Wilhelm K. Grimm (1786-1859) and his brother Jacob W. Grimm (1785-1863) pioneered the study of German philosophy, law, mythology and folklore, but they are best known for their collection of fairy tales. These include such popular stories as Red Riding Hood, Sleeping Beauty and The Frog Prince. Commonly referred to now as Grimm's Fairy Tales, the collection was published as Kinder-und-Hausmarchen (Children's and Household Tales, 1812-15). The brothers were born thirteen months apart in the German province of Hesse, and were inseparable from childhood. Throughout their lives they showed a marked lack of sibling rivalry. Most of their works were written together, a practice begun in childhood when they shared a desk and sustained throughout their adult lives. Since their lives and work were so collaborative, it is difficult now to differentiate between them, but of course there were differences. Wilhelm, the younger of the two, was said to have been gentle and poetic, and his brother claimed that he was a gifted public speaker. He studied at Marburg, then went to Cassel. In 1825, at the age of 39, he married Dorschen Wild, a playmate from his childhood, who accepted his close ties to his brother without question. Wilhelm enjoyed being married and was a devoted husband and father. Wilhelm and Jacob Grimm are buried side by side in Berlin.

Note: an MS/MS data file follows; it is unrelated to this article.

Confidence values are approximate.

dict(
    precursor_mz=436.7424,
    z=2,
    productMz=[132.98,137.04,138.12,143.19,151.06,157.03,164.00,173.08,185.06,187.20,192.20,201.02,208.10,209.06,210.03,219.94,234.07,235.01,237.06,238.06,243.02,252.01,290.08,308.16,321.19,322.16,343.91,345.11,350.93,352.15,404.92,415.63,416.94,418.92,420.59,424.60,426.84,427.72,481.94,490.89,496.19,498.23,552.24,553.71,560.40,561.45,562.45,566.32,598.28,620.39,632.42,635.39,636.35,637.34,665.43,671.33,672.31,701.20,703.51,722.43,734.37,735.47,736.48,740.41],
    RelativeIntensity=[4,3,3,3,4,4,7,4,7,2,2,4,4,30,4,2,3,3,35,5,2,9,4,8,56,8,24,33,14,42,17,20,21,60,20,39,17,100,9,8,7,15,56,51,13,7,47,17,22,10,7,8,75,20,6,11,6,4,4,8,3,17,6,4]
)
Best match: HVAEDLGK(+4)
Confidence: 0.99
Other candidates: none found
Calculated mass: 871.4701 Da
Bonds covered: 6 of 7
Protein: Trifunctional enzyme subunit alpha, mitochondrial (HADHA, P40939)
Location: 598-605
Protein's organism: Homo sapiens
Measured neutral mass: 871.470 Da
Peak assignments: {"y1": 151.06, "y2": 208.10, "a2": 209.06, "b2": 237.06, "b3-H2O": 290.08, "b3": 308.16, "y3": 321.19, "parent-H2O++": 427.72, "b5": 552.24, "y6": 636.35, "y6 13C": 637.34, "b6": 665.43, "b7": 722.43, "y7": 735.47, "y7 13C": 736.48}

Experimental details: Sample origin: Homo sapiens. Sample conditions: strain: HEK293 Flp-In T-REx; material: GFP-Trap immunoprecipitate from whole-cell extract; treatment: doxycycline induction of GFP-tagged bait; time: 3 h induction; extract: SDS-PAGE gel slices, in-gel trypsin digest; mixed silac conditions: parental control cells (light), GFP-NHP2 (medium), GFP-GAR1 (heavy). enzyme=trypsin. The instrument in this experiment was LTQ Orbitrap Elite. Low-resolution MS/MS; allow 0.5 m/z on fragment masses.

Trina Schart Hyman was born on April 8, 1939 in Philadelphia, Pennsylvania. She studied at the Philadelphia Museum College of Art, the Boston Museum School of Art, and Konstfackskolan, the Swedish State Art School. While living in Sweden, she got her first illustration job with Brown and Little. Her first work, Toffe and the Little Car, was published in 1961. During her lifetime, she illustrate over 150 children's books. She received numerous awards including a Horn Award for King Stork in 1973, the Caldecott Medal for Margaret Hodges's St. George and the Dragon: A Golden Legend Adapted from Edmund Spenser's 'Faerie Queen', and Caldecott honors three times for Little Red Riding Hood, A Child's Calendar, and Hershel and the Hanukkah Goblins. She also wrote and illustrated her own books including How Six Found Christmas, A Little Alphabet, Little Red Riding Hood, and Self-Portrait: Trina Schart Hyman. She joined the staff of Cricket magazine for children as an artist and illustrator in 1972 and became its art director before leaving in 1979. She died from complications of breast cancer on November 19, 2004 at the age of 65.